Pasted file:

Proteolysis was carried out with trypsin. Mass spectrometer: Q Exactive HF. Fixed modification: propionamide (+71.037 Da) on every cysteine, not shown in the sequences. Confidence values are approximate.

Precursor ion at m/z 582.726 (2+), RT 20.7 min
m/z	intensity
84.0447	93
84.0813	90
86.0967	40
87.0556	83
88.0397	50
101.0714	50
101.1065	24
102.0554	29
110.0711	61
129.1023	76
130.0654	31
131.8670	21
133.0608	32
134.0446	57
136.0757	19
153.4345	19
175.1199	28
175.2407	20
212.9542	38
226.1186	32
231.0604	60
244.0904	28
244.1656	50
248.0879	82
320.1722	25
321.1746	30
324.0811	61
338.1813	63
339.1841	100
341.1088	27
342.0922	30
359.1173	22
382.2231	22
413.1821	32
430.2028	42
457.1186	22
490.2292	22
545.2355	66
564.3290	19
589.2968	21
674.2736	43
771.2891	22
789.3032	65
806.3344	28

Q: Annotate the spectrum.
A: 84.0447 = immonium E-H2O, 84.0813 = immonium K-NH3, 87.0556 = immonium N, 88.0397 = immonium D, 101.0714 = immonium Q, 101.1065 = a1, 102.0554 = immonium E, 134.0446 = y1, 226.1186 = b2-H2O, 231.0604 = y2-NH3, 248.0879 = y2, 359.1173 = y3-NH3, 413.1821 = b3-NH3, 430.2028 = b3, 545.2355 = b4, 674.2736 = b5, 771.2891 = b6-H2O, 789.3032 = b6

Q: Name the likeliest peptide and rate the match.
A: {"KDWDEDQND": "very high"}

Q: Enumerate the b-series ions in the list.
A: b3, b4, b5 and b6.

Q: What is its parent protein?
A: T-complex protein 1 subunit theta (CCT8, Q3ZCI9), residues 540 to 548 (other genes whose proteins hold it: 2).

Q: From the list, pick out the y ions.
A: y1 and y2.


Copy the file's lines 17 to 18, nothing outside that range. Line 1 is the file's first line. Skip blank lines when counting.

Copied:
134.0446	57
136.0757	19